Most of the action in "Winter Dreams" takes place at the Sherry Island Golf Club. It's there that young Dexter first sees even younger Judy Jones; it's there that Dexter falls for Judy Jones a second time as an adult; it's there that Dexter sees the lifestyles of the rich and famous, which he wants for himself. Who knew country clubs were the center of so much action?
Sherry Island is actually the perfect place for this story. First, the natural loveliness of Sherry Island ties the ideas of beauty and money together in young Dexter's mind: where there's beauty, there's dough (true enough of Judy Jones!).
Second, Sherry Island allows us to imagine the class issues of the story geographically. In other words, Dexter is from Black Bear Village. We are sure that Black Bear Village is a very nice place, but it gets essentially no description from the narrator. It is a place of no importance in Dexter's imagination. On the other hand, Sherry Island – where all the rich people live – makes Dexter feel "magnificently attune to life […] radiating a brightness and a glamour he might never know again" (2.28). Sherry Island is the place where Dexter goes when he is dreaming of improving his social and financial standing.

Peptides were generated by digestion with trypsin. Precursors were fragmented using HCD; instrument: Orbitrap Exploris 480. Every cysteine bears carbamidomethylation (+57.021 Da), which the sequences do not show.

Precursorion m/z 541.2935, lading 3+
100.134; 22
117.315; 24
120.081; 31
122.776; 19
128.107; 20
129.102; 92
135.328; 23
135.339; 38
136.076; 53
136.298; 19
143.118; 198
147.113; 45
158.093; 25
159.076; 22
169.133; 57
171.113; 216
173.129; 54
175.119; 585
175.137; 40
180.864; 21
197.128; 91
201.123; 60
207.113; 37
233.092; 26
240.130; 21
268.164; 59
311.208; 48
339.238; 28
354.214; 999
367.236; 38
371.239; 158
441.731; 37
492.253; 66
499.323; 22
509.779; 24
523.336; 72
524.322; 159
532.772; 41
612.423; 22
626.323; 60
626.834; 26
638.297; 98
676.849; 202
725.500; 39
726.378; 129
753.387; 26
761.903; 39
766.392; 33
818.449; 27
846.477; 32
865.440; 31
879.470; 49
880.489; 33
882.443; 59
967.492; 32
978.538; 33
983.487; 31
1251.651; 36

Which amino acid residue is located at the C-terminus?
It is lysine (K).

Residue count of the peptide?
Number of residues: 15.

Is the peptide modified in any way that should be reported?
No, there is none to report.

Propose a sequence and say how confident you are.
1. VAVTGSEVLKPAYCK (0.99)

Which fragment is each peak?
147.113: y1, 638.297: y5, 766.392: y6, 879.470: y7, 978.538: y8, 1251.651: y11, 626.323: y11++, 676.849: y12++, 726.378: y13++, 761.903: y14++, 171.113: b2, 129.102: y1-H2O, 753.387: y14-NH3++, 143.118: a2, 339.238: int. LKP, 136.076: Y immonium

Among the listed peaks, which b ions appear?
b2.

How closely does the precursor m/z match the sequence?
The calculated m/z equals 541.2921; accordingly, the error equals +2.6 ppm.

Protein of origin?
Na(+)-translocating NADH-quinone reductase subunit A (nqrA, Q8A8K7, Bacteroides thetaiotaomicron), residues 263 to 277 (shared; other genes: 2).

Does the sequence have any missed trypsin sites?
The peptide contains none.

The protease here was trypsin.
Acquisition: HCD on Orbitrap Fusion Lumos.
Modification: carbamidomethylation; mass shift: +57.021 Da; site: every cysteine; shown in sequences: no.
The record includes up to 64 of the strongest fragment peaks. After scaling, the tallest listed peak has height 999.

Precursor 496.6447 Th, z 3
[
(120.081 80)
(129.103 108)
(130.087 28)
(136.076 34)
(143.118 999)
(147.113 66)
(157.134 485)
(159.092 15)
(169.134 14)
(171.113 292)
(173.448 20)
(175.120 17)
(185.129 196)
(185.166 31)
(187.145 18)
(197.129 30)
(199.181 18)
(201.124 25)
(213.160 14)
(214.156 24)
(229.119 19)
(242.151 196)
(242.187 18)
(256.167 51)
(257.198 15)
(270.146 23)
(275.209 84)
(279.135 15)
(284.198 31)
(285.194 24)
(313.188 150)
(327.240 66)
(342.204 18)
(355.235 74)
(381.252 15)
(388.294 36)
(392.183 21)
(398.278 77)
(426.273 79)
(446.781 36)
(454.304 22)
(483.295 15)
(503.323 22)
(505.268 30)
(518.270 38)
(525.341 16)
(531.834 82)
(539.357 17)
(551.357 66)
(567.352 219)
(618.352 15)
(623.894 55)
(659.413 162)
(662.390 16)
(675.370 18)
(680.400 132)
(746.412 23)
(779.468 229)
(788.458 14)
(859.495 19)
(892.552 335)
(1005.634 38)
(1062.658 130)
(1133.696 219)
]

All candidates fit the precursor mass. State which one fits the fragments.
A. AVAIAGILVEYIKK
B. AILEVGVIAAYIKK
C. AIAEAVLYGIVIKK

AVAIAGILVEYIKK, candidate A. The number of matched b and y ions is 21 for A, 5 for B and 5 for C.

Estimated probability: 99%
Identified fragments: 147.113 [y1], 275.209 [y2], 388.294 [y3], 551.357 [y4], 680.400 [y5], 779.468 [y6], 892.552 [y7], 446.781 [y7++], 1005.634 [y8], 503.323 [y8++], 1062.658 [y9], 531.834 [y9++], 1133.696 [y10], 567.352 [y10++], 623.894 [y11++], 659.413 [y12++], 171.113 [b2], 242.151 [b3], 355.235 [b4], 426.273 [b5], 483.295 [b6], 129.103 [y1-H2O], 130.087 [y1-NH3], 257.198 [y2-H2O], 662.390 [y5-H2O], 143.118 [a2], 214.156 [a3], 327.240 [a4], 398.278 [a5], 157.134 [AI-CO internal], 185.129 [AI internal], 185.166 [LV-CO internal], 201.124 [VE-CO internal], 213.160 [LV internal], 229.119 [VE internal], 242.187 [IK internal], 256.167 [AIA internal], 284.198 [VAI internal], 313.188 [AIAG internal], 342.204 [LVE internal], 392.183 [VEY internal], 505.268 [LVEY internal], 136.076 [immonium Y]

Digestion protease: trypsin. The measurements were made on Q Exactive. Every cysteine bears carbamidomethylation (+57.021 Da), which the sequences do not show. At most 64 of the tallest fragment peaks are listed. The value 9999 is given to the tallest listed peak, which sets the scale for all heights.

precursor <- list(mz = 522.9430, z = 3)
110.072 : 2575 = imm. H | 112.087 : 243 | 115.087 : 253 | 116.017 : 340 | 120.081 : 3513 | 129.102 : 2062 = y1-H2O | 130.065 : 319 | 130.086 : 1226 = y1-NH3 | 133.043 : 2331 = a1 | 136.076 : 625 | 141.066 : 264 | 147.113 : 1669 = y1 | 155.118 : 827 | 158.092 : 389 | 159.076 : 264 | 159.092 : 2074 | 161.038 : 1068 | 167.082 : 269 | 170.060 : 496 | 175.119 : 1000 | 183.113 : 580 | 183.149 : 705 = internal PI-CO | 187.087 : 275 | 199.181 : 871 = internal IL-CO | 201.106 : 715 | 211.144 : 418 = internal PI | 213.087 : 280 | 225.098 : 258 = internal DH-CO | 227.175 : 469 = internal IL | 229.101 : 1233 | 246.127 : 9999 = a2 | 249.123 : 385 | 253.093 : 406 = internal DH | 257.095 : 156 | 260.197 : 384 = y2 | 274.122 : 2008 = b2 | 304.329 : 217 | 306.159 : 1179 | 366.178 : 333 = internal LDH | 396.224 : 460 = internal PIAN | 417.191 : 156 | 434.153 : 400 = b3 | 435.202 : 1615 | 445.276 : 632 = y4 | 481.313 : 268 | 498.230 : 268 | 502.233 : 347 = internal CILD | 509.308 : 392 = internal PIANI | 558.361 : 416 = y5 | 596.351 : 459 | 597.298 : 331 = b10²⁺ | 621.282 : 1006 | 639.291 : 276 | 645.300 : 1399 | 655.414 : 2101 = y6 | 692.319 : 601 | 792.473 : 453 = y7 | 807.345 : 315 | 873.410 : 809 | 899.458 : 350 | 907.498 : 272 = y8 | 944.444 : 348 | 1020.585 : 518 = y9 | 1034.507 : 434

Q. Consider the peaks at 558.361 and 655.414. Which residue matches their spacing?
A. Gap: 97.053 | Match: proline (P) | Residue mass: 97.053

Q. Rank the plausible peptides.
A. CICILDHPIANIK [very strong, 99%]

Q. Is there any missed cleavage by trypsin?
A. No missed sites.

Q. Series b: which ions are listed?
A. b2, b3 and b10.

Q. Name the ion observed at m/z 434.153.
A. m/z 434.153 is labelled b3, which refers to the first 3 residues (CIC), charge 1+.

The fact that Sherry Island is close to the place Dexter grows up reminds us of Dexter's own class background: he is middle class, but his origins are humble. He wants to spend all of his time at Sherry Island, but he can never forget that he comes from somewhere else. He does not (yet) belong in the rich world that Sherry Island symbolizes for Dexter.
The comparison between Sherry Island and Black Bear Village is similar to the comparison between New York and Minnesota. In other words, like Sherry Island, New York City (and specifically, Wall Street) represents this space of richness in comparison to Minnesota. Dexter starts off in Minnesota, but just as he left Black Bear Village, he moves on to bigger and better things. As a Minnesota native himself, Fitzgerald is highly aware of the social differences between St. Paul and New York. For more on this topic, check out our "Symbols, Imagery, Allegory" section.